4 out of 4 stars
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The Warramunga's War by Greg Kater is about World War II espionage during the Middle Eastern campaign. We are introduced to Australian soldiers James Munro and Jack "Jacko" O'Brian during a battle in Syria. Jacko, a half-Aboriginal Warramunga, saves Jamie from a sniper using some unusual tactics. After they recuperate from the battle, the pair are promoted and transferred to an intelligence unit. Their mission is to help identify individuals aiding the German cause living in Cairo, Egypt. Operating closely with British MI6, they target those spying and sending information to Rommel who was pushing to take over Egypt.
In the latter part of the book, Jamie and Jacko return to Australia pursuing a couple of German spy's. They embark on a long journey through several towns, meeting a multitude of people along the way. The conversations with the townspeople and the thorough descriptions of the scenery paint a vivid picture. You can't but help feeling like you are right in the middle of the story with them.
What I like most about this book is that it involves the Middle Eastern campaign from a point of view other than the US military. This is the first book (so far that I have found) that covers both aspects. The way the story is woven into true historical events makes it feel real. There aren't any wild, dramatic scenes of their espionage exploits which only adds more authenticity to the story. The field of espionage isn't dramatic and action-packed and the author shows that through this book.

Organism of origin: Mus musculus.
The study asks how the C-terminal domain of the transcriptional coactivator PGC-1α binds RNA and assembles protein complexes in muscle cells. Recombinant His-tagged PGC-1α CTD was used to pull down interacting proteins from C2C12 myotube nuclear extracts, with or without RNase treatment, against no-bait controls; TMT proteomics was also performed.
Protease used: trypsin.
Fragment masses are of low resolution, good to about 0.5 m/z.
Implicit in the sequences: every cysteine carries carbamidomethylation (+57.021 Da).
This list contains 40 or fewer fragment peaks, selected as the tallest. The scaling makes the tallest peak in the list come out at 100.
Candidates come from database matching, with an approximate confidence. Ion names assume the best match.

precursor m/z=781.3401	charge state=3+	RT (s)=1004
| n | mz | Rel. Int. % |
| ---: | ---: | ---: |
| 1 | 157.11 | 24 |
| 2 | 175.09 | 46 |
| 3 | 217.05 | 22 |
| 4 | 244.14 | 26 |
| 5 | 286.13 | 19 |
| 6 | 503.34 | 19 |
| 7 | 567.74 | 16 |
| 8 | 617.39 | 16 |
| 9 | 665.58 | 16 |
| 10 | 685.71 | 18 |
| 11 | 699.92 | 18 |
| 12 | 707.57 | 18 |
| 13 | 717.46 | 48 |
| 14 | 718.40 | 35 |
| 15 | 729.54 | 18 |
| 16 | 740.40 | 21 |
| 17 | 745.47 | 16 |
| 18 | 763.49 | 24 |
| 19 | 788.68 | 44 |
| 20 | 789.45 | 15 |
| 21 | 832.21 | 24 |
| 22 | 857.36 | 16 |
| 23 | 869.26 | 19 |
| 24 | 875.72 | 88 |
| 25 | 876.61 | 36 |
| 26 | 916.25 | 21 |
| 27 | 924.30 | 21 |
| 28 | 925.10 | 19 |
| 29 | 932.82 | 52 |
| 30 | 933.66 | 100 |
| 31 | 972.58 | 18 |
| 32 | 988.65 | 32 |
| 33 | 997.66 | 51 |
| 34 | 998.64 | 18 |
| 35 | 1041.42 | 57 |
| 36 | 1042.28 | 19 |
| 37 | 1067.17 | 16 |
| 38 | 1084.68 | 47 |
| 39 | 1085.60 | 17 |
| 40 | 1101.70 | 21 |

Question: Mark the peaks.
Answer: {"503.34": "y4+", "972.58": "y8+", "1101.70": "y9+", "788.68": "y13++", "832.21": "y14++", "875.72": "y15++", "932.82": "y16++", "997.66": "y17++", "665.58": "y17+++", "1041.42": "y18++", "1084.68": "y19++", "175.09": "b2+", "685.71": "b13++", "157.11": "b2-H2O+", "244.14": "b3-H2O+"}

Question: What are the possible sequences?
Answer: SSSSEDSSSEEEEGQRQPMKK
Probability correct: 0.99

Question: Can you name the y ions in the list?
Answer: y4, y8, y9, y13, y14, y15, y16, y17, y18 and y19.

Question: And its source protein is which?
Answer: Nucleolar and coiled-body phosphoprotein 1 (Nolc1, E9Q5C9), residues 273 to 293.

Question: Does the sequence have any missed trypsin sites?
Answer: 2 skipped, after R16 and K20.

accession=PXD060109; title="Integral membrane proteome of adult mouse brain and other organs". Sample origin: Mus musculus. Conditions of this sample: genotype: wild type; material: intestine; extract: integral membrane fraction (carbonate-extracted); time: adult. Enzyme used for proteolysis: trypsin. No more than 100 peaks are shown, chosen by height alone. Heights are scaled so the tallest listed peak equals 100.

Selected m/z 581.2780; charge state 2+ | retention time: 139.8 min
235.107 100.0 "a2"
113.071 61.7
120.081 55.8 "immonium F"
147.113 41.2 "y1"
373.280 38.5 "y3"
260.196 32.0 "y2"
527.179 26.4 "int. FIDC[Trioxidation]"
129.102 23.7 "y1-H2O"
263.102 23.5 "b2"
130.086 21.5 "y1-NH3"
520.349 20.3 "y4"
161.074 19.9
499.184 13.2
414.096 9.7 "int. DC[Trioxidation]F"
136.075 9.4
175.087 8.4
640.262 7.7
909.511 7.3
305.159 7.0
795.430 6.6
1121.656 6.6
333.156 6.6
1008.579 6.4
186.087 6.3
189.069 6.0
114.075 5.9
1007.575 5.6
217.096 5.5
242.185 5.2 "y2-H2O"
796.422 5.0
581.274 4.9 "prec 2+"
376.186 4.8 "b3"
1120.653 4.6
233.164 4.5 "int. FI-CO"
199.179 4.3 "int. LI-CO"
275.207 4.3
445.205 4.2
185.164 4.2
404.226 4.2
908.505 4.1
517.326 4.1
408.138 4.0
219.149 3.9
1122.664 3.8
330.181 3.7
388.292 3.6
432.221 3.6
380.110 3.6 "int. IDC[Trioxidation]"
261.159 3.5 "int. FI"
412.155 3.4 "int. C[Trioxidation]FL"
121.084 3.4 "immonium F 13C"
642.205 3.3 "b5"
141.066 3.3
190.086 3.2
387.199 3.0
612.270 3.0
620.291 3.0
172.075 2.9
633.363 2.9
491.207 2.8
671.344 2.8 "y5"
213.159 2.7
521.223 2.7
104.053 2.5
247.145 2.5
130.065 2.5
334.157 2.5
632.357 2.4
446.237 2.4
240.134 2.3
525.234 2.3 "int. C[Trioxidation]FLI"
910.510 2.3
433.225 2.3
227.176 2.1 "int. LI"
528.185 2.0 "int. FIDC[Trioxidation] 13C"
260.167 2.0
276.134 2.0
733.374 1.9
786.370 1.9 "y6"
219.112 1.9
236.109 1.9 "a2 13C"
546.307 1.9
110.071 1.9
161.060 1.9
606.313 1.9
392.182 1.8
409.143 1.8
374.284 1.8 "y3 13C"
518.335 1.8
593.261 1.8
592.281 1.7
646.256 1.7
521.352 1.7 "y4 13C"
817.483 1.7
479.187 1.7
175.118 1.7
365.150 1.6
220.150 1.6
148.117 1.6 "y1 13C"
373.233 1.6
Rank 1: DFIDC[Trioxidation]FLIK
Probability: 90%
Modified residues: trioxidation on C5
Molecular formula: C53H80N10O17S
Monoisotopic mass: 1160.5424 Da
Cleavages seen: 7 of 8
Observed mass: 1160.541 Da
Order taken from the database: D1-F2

The Warramunga's War is not filled with non-stop action and battlefield gore or profanity making it suitable for teens and adults. Anyone interested in historical fiction about World War II in the Middle East would enjoy this book.
The latter part of the book does become a little monotonous while they pursue war criminals across Australia. They stop in a bunch of tiny towns and always get the same story and do the same things. I had a hard time keeping them separated in my head and remembering something unique about each of them. I think a little less detail about each stop would have allowed the story to flow better.
The book seems professionally edited, I only found a couple of grammatical errors at the end of the book. Because of its authenticity and unique storyline, I give it 4 out of 4 stars.
The Warramunga's War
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